In lieu of an abstract, here is a brief excerpt of the content:

  • Grounding Digital History in the History of Computing
  • William J. Turkel (bio), Shezan Muhammedi (bio), and Mary Beth Start (bio)

The term “digital history” refers to any use of computers in the creation, enhancement, or presentation of historical scholarship, whether academic or not.14 Some of its practitioners believe that it constitutes an independent subdiscipline; others believe it will eventually be subsumed into the whole, as historians of every stripe are forced to confront the fact that the sources that they depend on have become digital. Whatever its eventual fate, digital history currently lacks an established historiography. In this brief article, we use the relatively recent publication of a number of books on the subject as a launching point to argue that digital history should be grounded in the history of computing. This, then, is not meant to be a comprehensive review. Nor can it be objective because we count many of the authors discussed here among our friends and have collaborated with a number of them on various research projects. Instead, our hope is to bring together two endeavors in which we already feel we have some stake, for their mutual benefit and our own.

Explosion of Content

One of the most compelling arguments for the adoption of digital methods in historical research and teaching is the shift identified by the late Roy Rosenzweig from a “culture of scarcity to a culture of abundance.”5 Over the last few decades we’ve seen exponential growth in the number of digitized sources that can be readily accessed—setting aside for a moment the vexing issue of content behind paywalls—these include published books and serials, unpublished archival materials, and textual and nontextual sources. In addition, the vast majority of new information is now born digital, and social media multiplies the potential connections by which things can come to our attention, or overwhelm it. Even the most cursory search on any topic yields more than anyone could be expected to absorb in a reasonable amount of time. As Rosenzweig put it, we now have “to write history … faced by an essentially complete historical record.” Other digital historians agree with his assessment. T. Mills Kelly, for example, suggests that history students need to be taught to “mak[e] sense of a million sources.”6 Dan Cohen goes so far as to define digital history “as the theory and practice of bringing technology to bear on the abundance we now confront.”2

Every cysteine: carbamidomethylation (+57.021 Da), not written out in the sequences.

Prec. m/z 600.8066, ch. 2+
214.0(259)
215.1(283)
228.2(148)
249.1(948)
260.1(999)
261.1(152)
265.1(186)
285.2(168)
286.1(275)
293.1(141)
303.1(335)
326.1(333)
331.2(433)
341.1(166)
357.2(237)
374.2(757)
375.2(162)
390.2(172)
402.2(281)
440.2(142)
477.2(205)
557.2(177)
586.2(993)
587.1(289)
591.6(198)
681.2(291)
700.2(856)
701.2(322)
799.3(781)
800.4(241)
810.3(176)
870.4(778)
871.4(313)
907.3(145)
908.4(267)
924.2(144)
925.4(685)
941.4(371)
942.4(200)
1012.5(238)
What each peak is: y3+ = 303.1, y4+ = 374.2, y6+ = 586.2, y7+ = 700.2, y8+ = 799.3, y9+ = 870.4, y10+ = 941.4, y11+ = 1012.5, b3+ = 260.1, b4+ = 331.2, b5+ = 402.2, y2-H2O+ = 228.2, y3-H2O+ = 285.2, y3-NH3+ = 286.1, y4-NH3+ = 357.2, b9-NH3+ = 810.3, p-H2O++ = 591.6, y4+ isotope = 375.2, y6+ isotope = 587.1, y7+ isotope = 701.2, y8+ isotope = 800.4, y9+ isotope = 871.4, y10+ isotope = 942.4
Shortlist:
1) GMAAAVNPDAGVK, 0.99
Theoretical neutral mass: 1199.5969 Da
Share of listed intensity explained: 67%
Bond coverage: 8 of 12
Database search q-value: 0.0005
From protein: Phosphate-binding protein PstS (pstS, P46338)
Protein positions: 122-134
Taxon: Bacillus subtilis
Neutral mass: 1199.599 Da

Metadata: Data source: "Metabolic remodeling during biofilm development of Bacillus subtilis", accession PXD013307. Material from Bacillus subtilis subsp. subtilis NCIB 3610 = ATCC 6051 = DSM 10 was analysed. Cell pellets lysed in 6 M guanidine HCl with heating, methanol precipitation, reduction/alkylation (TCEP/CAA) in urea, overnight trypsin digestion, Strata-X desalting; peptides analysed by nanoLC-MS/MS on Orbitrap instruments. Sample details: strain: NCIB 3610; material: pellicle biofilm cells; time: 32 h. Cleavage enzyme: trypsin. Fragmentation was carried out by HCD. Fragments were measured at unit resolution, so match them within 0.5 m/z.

To the historian of computing, this glut, this mind-boggling excess, is a straightforward corollary of Moore’s law. Since the 1960s, the number of transistors that can be placed on an integrated circuit has been doubling regularly. The speed and power of computers, the density of digital storage, the number of devices and their interconnections have increased apace, while device size and cost have fallen precipitously. Paul Cerruzi has argued that this is an instance of “raw technological determinism,” a self-fulfilling prophecy on the part of the semiconductor manufacturers, and a trend that has seemed “impervious to social, economic, or political contexts.”7,8 Population explosion and global acceleration of change followed in the wake of these electronic innovations. This necessarily affects the way that we work. As Cohen noted in a 2011 talk, a historian of the Johnson administration may be able to read and analyze 40,000 White House memos, but no historian of the Clinton administration will ever do the same with 4 million emails.9 Increasingly, text mining (and image, audio, and video mining) will be the only way to make sense of the recent past and our contemporary involvement with its consequences.

The changing source base will also expand the ways that we think about the past. “Despite the apparently revolutionary nature of the tool,” David J. Staley wrote in a book about visualization, “most historians use computers conservatively: to laterally transfer textual culture from paper to screen.”10 However, the ubiquity of smartphones ensures that the bulk of born-digital cultural materials are not textual, as every few days a billion images are uploaded to Facebook alone.11 Staley argues that in engaging with visual sources historians will come to value “simultaneity...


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pp. 72-75
Launched on MUSE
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